Robin Williams, Michael J. Fox, and Television’s ‘Big Star’ Problem
“The show makes the star, not the other way around.” It’s an old television-industry adage, one repeated nearly as often as it’s ignored. No matter the shininess or popularity of a given celebrity, audiences have proved happy to shun them if the TV show constructed around them is lacking. Unlike the movie industry, which ranks actors’ influence on their ability to deliver big opening weekends at the box office, TV demands a more lasting commitment. And that, in turn, demands more than a familiar name. Anybody will watch something once. The trick in television is getting them to watch again and again.
And no matter how much starry-eyed executives would love to deny it, the pulling of said trick demands a lot more than shelling out cash and mocking up a poster. There needs to be a compelling reason to watch other than the name at the top of the call sheet. Just because everyone loved Kramer doesn’t mean they wanted to watch The Michael Richards Show. Hell, just because everyone loved Raymond still didn’t do much to save Men of a Certain Age. Already this fall, viewers have wisely rejected Ironside and We Are Men. The failure of those two lousy shows wasn’t a referendum on the relative popularity of Blair Underwood and Tony Shalhoub, well-liked and dependable performers who will be employed for as long as they want to be. They were referendums on their chosen comeback vehicles. And the verdict was swift and definitive.
The jury is still out on the fall’s two biggest star-driven projects — although they’re trending in opposite directions. The Crazy Ones on CBS marks Robin Williams’s return to the medium that birthed him, from a giant egg, over three decades ago. Created by veteran drama-slinger David E. Kelley, the show is set in a Chicago advertising agency over which Williams — as newly sober mad man Simon Roberts — presides with a predictably manic glee. Thus far, the craziest thing about the series is the ratings: After debuting with an eye-popping 15.5 million viewers, the show has settled into a weekly average of slightly more than half that. (Yes, it’s sandwiched between megahits The Big Bang Theory and Two and a Half Men, but no bread is good enough to get ratings like that without something marginally appealing in the middle.) By contrast, Michael J. Fox’s return to NBC’s Thursdays, the network and night where he first made his name, has been less welcoming. He has brought the family with him — the show is basically a 21st-century version of the Keatons with Fox as the father — but has seemingly lost all the ties: The most recent episode garnered an anemic 2.5 million viewers, with less than half that number in the coveted 18-to-49-year-old demographic. Thanks to the overzealous bidding strategy of a desperate network, The Michael J. Fox Show is guaranteed a full season. Without that promise, the show’s putrid ratings would likely have it fading from the schedule faster than a McFly sibling.
When big stars return to television, it’s generally more about their needs than those of the network — let alone those of the viewers. Sixteen years from winning an Oscar and recently removed from a trip to rehab and major heart surgery, Williams’s work options appeared limited to fringey passion projects and cartoons both literal and otherwise. That he should seek solace in the forgiving arms of television is perfectly logical. What’s odd about The Crazy Ones is that it chooses to highlight the version of Robin Williams that film audiences had spent the better part of a decade rejecting. This is Williams in full hyperactive frenzy. The flop sweat flying off of him? Pure schmaltz. Rather than rein in its rampaging star, The Crazy Ones goes out of its way to encourage him.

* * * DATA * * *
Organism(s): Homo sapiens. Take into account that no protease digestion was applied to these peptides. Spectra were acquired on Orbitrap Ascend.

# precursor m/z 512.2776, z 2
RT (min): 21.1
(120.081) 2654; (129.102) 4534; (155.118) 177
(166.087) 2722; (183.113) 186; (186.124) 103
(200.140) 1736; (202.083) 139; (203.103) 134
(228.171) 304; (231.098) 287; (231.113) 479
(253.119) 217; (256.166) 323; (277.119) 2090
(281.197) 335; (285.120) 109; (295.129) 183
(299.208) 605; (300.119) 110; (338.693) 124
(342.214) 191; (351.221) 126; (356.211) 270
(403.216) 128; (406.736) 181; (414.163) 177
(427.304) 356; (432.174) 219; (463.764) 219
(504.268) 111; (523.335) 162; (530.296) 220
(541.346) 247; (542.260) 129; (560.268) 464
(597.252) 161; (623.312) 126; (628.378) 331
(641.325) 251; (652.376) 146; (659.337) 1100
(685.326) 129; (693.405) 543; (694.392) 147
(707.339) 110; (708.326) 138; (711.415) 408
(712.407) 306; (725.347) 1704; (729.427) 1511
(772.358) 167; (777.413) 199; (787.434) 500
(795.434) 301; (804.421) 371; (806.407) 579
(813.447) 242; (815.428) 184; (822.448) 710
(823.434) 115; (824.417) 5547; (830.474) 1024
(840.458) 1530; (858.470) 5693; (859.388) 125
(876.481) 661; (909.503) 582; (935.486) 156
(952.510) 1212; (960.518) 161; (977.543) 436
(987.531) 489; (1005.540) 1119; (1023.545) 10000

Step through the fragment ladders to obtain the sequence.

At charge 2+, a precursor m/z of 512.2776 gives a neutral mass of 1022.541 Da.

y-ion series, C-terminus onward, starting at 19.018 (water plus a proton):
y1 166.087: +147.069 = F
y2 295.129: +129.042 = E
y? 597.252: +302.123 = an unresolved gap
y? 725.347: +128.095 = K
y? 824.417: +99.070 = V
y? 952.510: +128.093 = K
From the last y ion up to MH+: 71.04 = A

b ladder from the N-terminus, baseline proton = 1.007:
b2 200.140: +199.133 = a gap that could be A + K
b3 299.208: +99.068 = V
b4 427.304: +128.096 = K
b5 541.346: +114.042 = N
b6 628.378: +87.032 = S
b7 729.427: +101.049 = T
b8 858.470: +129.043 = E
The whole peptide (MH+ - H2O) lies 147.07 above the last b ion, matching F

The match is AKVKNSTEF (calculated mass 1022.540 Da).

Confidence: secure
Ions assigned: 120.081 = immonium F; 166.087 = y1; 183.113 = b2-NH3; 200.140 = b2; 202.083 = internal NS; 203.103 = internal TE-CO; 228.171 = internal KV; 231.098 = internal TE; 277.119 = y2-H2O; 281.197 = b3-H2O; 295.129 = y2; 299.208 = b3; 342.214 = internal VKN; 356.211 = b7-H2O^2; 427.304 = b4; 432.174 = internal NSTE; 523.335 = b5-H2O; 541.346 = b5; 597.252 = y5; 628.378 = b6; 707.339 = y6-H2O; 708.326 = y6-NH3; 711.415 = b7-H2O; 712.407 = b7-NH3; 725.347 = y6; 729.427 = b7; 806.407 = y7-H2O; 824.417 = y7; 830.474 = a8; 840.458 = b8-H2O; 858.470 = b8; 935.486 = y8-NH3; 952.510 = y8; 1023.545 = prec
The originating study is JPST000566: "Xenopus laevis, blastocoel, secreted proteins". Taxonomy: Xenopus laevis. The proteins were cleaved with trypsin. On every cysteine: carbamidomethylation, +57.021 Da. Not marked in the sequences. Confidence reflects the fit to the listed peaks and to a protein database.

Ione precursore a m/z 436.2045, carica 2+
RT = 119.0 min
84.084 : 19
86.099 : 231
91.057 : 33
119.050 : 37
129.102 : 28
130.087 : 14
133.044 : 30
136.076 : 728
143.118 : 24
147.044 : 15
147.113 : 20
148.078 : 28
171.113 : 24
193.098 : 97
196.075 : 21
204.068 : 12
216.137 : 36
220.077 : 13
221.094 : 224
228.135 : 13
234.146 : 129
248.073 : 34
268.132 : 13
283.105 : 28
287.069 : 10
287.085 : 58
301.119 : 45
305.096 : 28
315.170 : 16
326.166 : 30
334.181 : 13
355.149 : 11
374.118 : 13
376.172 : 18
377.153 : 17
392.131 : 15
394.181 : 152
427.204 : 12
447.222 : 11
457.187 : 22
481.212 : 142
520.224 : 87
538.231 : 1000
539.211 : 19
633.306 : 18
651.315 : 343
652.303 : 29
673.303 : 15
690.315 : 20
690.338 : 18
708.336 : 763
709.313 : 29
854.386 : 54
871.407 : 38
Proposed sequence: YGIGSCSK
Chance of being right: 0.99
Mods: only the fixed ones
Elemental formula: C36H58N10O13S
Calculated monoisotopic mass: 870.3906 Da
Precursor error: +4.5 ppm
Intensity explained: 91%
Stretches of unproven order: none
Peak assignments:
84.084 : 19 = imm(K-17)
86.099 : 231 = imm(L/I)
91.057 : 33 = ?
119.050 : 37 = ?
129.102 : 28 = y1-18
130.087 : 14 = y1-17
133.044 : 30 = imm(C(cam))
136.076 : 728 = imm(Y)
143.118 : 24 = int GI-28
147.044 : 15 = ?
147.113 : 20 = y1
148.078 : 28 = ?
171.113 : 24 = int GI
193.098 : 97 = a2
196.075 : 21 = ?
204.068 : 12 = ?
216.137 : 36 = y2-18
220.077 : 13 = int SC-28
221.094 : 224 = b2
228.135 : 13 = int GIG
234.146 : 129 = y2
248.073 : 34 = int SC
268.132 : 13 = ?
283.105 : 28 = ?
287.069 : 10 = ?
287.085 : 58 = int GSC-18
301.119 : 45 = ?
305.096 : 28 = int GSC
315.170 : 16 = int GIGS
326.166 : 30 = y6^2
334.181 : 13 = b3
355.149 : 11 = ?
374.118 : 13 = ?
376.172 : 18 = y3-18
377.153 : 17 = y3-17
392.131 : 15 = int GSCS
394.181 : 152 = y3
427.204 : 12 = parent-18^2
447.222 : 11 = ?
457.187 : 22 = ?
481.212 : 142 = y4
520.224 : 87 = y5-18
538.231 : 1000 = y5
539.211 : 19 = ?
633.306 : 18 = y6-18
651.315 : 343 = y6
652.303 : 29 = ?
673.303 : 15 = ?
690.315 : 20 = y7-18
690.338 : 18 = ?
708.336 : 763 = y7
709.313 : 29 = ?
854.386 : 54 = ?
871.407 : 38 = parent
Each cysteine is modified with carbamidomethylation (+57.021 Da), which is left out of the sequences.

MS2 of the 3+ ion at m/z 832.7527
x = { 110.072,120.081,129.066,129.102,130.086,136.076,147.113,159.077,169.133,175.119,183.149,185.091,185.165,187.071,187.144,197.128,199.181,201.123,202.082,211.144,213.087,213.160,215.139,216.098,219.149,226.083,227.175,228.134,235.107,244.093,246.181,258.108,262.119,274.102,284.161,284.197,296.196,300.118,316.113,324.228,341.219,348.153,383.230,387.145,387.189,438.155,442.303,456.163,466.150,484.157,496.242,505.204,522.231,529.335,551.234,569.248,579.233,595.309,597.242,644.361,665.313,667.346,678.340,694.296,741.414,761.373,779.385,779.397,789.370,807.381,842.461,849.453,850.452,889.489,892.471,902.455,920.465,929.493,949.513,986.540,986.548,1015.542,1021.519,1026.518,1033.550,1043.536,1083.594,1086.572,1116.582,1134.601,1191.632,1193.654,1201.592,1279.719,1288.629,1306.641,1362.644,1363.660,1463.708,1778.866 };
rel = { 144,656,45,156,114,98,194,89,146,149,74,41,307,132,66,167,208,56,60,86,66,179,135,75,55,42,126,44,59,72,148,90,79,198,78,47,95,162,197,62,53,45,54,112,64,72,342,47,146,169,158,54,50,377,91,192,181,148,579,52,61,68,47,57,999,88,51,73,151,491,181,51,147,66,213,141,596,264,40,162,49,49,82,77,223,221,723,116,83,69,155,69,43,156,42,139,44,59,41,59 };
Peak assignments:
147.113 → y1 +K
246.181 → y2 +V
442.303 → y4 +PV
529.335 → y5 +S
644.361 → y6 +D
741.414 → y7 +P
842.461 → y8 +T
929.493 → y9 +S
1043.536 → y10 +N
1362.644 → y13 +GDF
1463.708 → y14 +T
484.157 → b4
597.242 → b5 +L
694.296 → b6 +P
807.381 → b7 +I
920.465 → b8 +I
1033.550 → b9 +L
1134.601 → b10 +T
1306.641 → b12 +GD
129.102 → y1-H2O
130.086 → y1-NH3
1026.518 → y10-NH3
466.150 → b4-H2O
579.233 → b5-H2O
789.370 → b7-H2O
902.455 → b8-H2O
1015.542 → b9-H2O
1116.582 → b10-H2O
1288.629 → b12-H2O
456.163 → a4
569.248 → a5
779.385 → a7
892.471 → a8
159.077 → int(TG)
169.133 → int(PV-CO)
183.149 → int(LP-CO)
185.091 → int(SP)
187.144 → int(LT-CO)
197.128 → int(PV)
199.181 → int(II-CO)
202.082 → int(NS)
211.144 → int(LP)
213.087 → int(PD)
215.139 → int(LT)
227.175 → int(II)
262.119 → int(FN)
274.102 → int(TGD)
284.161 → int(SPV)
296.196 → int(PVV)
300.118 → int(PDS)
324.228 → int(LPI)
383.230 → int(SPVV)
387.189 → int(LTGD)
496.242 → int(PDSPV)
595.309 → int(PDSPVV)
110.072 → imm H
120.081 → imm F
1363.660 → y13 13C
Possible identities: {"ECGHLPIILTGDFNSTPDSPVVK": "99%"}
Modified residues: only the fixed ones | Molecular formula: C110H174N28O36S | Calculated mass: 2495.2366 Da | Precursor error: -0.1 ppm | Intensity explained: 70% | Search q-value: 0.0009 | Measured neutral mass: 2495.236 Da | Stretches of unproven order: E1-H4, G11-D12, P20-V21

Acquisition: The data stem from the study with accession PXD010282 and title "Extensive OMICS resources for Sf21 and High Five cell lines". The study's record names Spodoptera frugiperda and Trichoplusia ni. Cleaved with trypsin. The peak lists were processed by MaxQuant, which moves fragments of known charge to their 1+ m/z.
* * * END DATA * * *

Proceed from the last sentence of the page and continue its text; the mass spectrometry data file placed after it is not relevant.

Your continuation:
Entire episodes are built around wacky accents, plots screech to a halt to accommodate musty bits and bug-eyed vamping. After indulging a creaky Three Stooges imitation, Sarah Michelle Gellar — playing Sydney, Williams’s harried daughter and partner in the firm — says, “You know there’s something truly wrong with you, right?” But everyone is aware it’s meant to be a compliment. This isn’t an advertising agency, it’s San Francisco and Williams is Batkid. The Lewis, Roberts & Roberts offices are dominated by a giant caricature of his face but it’s an unnecessary addition; the real thing is plenty broad enough.
There’s so little oxygen left on set it’s a wonder the rest of the cast hasn’t asphyxiated. I’m particularly concerned for James Wolk, an actor whose effervescent charm feels dangerously close to bubbling away into nothingness. Wolk, so promising on Lone Star and Mad Men (he was international man of mystery — and shorts! — Bob Benson), plays Zach, a chipper himbo who goes bit-for-bit with Williams in pursuit of a cross-generational bromance. So far he’s traded meat innuendos with Kelly Clarkson, adopted a high-plantation accent with Williams, and posed in jean shorts on the hood of a car. Yes, he’s plenty winning. But at what cost? The Crazy Ones is neatly divided between the pampered man-children who act up and the flustered women who find them essentially hilarious. (Hamish Linklater, a saturnine presence on The Newsroom last season, plays Andrew, a stick-in-the-mud who is resolutely stuck in the middle.) Amanda Setton, late of The Mindy Project, at least has the excuse of not yet having a character to play. (She’s ditzy … but maybe also a stalker?) The real downer is seeing Gellar, so tough on Buffy the Vampire Slayer, reduced to stamping her feet and blushing about sex. Why do the boys get to have all the fun?
Though the show has a worrying tendency toward humor that is both lazy (gay people love antiquing!) and easy (old people think young people are hippies!), recent episodes have lurched toward more promising terrain. Having Brad Garrett (as the firm’s stuffy money man) and Ed Asner (as an aging commercial legend) around has helped, as has the time spent on Simon’s past as a blackout drunk. Contrary to mountains of evidence, Williams is a subtle and affecting actor when he wants to be, and he approaches these moments with real heart. Unfortunately, whatever genuine emotion he churns up is soon washed away in overwhelming tsunamis of forced bonhomie. We love it when actors entertain us, yet there’s nothing quite as off-putting as the sight of actors busily entertaining themselves. I’ve never seen a show so convinced of its own delightfulness, so desperate to share its own relentless, unearned good cheer. As if extended montages of the cast mincing around in drag and kangaroo suits weren’t enough, every episode ends with extended blooper reels in which the stars and their celebrity guests collapse into hysterics. The effect is like watching videos of someone else’s vacation. It’s too bad laughter isn’t transitive, like yawning. If it were, The Crazy Ones would probably have me doing a lot more of the former than the latter.